A large – read: like a smaller-sized car – machine is operated by hand, as a metal tip is pressed onto the surface of the metal by hand to apply the groove. The pattern is defined by so-called rosetta stones, which are actually large, rounded discs cast in metal, with their edges (like coins) dictating the movement of the engraving tip. Guilloche patterns are primarily found on the dials and winding rotors of select Roger Dubuis watches – and, more generally speaking, these are the components that usually receive this type of decoration.
Next is casing up. This is sort of a big deal for the Geneva Seal since 2011, as its criteria have been expanded to include the entire “watch head” – as they prefer to call it. Therefore, the parts connecting the movement with the case and dial must be finished according to the criteria governing the parts of the movement. The full list of casing-up components includes the clamps and braces, dog screw, screws for the extensions and levers of the pushpieces, casing-up rings, pivoting levers, and extensions of the pushpieces.
In general, the parts must be be fine turned or milled without burrs, have trimmed chamfers, smoothened finishings on the clamps and braces, and the pushpiece levers and extensions must be finished properly in line with the sample watch submitted. All components must be true to the reference kit submitted.
In short, all parts linking and fixing the movement to the case must be held to the same high standard (of no finishing traces) as other components.
The list of criteria now also includes the testing of the assembled “watch head” accuracy, water resistance, power reserve, and overall functioning. Accuracy is tested over seven consecutive days when watch wearing habits are simulated by automated robotic arms. The watches move through a cycle of one revolution a minute for 14 hours and are then stopped for 10 hours in any position. At the end of 7 days, the position of the minutes hand is compared with its position at the start of the test and a maximum deviation of one minute is accepted.
That is +/-8.5 seconds per day, which is beyond COSC’s -4/+6 second per day requirement – though it has to be noted that super-complicated movements such as tourbillons or double tourbillons, minute repeaters and grand complications are scarcely (read: hardly ever) submitted to COSC. The simple reason is that they are extremely difficult to regulate and hence are inherently less accurate. However, all watches that get the Geneva Seal, no matter how complicated, must be within that 8.5 second/day limit – which actually is a considerable challenge for these aforementioned, highly complicated movements.
Some other interesting remarks include:
- All the watches must be fully wound and, if the watch allows, the date must be set to February 26 of a leap-year,
- Manually wound watches must be fully wound every 24 hours,
- Self-winding watches must not be wound manually throughout the test,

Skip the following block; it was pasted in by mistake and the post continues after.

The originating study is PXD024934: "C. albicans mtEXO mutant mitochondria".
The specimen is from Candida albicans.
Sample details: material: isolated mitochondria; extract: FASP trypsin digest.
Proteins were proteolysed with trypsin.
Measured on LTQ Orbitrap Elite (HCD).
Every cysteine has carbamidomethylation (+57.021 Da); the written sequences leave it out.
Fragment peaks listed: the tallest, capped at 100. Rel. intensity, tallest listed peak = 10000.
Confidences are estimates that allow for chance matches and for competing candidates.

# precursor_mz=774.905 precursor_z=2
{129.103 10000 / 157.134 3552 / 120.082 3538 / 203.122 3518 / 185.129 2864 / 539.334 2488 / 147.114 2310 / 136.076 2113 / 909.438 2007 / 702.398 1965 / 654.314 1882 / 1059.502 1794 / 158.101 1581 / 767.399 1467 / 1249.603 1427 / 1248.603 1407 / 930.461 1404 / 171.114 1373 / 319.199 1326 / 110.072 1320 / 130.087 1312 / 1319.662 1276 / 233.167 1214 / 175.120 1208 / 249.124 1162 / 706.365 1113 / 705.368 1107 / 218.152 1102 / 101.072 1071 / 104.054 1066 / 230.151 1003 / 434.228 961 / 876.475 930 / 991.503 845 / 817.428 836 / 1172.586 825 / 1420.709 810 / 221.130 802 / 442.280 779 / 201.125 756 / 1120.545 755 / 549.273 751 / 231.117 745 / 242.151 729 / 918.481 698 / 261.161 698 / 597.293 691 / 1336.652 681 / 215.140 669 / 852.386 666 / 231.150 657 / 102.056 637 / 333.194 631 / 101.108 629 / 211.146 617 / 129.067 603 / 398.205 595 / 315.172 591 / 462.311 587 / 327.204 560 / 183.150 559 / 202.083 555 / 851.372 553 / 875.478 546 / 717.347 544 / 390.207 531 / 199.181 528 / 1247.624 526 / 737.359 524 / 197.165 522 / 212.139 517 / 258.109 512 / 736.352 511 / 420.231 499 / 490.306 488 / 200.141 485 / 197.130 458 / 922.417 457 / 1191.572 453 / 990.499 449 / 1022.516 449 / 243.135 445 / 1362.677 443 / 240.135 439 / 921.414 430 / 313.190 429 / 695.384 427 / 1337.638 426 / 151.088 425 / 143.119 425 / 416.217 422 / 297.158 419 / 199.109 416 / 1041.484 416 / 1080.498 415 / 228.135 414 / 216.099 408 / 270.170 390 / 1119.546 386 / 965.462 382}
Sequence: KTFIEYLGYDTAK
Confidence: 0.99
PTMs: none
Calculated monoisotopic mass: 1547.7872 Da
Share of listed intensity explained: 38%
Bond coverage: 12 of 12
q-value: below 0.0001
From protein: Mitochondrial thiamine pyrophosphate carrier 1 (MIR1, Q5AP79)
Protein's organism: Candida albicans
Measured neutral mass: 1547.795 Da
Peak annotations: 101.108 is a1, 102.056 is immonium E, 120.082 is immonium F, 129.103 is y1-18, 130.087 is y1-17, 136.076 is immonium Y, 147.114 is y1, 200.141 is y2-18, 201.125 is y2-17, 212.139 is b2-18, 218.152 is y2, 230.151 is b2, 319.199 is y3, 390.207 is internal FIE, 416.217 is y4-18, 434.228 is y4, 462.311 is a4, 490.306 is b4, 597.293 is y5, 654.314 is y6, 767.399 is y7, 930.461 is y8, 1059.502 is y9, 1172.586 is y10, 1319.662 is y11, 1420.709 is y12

- The chronograph must run during the first 24 hours of the test.
These are fascinating additions to the criteria of the Geneva Seal because they indicate some extra consideration of actual everyday issues and concern relating to mechanical timepieces. Clearly, a watch with a perpetual calendar complication is most compromised (if that’s the right word) at that exact date; a self-winding watch must be able to keep itself functioning exclusively with its automatic rotor; and the timekeeping accuracy of a chronograph watch must not be considerably affected by the operation of this feature.
Water resistance has to be tested to a minimum pressure of 3 bars and a negative pressure of 0.5 bars – the latter is the pressure experienced on a commercial airplane flying 30,000 feet above sea level. In case a watch is not water resistant, this must be specified in the certificate.
Power reserve has to be equal to or more than the figure claimed by the manufacturer – again, a commendable requirement.
Only after meeting all the respective criteria and passing all these tests can a watch receive its Geneva Seal certificate. The certificate has a unique serial number – that they say has been duly registered since the establishment of the Hallmark of Geneva in 1886 – and must include the unique serial number of the watch case and the watch movement.
As we said early on, the watches are tested in-house, i.e., in the manufacture where they were made. So how is the integrity of the Seal maintained? Personnel of the “Poinçon de Genève” department regularly visit applicants and subcontractors according to a monitoring plan. The “Poinçon de Genève” personnel must have access to all production facilities and equipment of the applicants, as well as to the inspection data of any watch at any time. The marking of the movement and in some cases other components is performed under the responsibility of the applicant and Timelab is responsible for providing and maintaining the marking machine.
With this, we have arrived at the end of discovering how Geneva Seal-certified timepieces are created at Roger Dubuis, in the canton of Geneva. The Hallmark of Geneva, since its recent update in 2011, has gone on to become an extremely detailed and thoughtfully conceived certification, one that many argue it always should have been. While applicant manufactures to the Seal had until the 1st of June, 2013 to comply with these new and expanded criteria, that date is long gone, so now, you can bet, watches bearing this certificate have met a much wider, more thorough, and indeed more realistic line of requirements. rogerdubuis.com